The cabin begins to reek of smoke. The plane’s vibrations increase until the entire vessel is rocking and rolling. For a few seconds, the plane is literally free falling. All the while, outside the window, the sky grows darker and darker.

It’s another day at work for Arthur Sedlacek, an atmospheric chemist who is trying to solve one of the biggest mysteries in global climate change: the role that wildfires play when they spew millions of tons of soot skyward each year.

For five months in 2013, Sedlacek was part of a thrill-seeking team that flew into wildfire plumes in the Pacific Northwest and then Tennessee to measure exactly what’s in the soot. “Biomass burns are just this incredibly rich soup of raw material,” said Sedlacek, who is based at Brookhaven National Laboratory in New York.

[…]

It’s a tricky scientific problem because fires exert both warming and cooling effects on the climate.

Black smoke billowing up from a fire’s center has a warming effect because dark aerosols absorb light, keeping that energy trapped in our atmosphere. But as winds push aerosols away from the fire, the particles gather a reflective coating of organic matter, which has a cooling effect. White aerosols scatter light, sending that energy back into space.

[…]

So the smoke from wildfires can impact the climate directly, by reflecting and absorbing sunlight, and also indirectly, by influencing the formation of clouds. But how will these effects change as the frequency of wildfires increases in a warmer, drier world?

“That’s the million-dollar question,” Lewis said.

To try to answer that question as precisely as possible, Sedlacek, Lewis and their colleagues sampled 17 wildfires, seven urban plumes, and more than three dozen agricultural burns during 120 hours of flight time in 2013. Their research project is funded by the U.S. Department of Energy.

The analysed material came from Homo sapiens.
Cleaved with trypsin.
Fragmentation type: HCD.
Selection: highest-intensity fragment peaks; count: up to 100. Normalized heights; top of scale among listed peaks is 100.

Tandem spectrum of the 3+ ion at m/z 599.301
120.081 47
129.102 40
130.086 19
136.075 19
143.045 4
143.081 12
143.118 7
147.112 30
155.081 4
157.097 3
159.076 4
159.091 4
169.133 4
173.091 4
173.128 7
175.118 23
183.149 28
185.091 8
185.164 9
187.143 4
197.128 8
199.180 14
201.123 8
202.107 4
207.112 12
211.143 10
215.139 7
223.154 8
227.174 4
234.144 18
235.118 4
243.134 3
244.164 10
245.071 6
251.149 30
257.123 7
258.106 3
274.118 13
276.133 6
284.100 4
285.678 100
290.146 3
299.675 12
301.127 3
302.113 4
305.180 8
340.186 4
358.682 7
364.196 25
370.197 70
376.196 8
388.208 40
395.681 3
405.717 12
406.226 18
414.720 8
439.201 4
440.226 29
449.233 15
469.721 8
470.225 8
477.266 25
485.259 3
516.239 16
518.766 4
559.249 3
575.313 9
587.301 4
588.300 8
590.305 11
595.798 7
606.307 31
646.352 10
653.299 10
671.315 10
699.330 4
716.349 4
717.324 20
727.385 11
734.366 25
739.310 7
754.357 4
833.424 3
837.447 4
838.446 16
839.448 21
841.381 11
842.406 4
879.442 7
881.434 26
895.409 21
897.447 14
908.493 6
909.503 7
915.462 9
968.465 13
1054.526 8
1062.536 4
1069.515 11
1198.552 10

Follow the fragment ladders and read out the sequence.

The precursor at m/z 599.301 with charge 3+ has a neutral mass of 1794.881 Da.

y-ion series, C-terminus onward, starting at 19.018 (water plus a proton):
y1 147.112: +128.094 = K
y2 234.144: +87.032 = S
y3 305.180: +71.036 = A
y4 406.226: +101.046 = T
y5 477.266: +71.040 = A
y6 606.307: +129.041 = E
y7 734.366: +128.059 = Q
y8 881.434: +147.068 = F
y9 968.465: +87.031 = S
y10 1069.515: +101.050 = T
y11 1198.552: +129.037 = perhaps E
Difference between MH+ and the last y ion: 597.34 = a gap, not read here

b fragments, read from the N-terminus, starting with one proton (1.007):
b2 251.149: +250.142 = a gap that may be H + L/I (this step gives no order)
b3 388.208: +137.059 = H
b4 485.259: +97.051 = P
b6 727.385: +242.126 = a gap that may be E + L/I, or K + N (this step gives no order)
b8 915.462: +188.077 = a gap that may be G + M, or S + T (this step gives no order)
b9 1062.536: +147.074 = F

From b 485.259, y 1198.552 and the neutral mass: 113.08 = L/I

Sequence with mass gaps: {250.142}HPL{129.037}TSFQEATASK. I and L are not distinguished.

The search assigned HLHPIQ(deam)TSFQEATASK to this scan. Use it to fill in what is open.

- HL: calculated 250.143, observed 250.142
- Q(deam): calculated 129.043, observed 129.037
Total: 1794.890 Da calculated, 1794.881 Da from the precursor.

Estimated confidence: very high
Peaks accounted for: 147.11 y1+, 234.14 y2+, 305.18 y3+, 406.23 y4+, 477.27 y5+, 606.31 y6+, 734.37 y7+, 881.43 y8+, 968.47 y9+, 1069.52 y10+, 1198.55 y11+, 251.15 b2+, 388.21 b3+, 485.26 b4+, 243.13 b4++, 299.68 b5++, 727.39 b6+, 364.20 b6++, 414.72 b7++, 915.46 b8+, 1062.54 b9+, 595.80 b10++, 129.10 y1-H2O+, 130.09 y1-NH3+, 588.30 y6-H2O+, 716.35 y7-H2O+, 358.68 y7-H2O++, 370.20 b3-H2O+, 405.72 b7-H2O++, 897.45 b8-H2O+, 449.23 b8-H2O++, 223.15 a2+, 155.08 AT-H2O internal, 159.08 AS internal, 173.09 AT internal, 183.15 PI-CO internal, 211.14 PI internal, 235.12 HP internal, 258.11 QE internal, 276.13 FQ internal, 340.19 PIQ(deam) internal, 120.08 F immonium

[…]

Sedlacek recalls one mid-summer flight that got especially hairy. “I remember about this time, hanging on, and thanking God I listened to the pilot when he said ‘buckle up’ because one of my colleagues had not and he went flying.” But that wasn’t the worst of it. In the thick of the plume the flight got even bumpier. Sedlacek overheard his pilot pleading with his engine, saying “stay with me baby, stay with me.”

As soon as the aircraft safely landed, Sedlacek pulled the pilot aside to ask why he was so worried about the engine. The pilot explained that aircraft engines need oxygen to burn fuel, and there’s very little oxygen in a smoke plume.”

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Vegetation fires affect snow melt

Wildfire, climate change and declining snowpacks are intricately connected. As temperatures rise, moisture-stressed forests can lead to bigger, hotter, longer and more frequent wildfires. In turn, wildfires can impact the amount and timing of snowmelt runoff according to a study by Anne Nolin and her Ph.D. student Kelly Gleason. The two researchers have presented new evidence showing that particles and burned woody debris from charred forests increase snowmelt and impact the hydrologic cycle — illustrated in this animation.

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Study finds firefighters more likely to get two types of cancer

According to a recently published study, firefighters in three major municipal fire departments were more likely to be diagnosed with lung cancer and leukemia than the general population.

Researchers examined the firefighting exposure and medical histories of 20,000 firefighters with over 1,300 cancer-related deaths and 2,600 cancer incidence cases in Chicago, Philadelphia, and San Francisco who were on duty between the years 1950 and 2009. This was one of the largest studies of its kind, and was the first to relate the time elapsed during fire runs to cancer risk.

Among eight types of cancers examined, they found slight, but statistically significant positive exposure–responses for lung cancer and leukemia risk. The researchers wrote:

These findings contribute to the evidence of a causal association between firefighting exposures and cancer.

The study did not address the health effects on wildland firefighters who, unlike structural firefighters, do not have access to an effective breathing apparatus to provide them clean air to inhale into their lungs. There could also be significant differences between the harmful effects of vegetation smoke and that produced by materials in structure fires.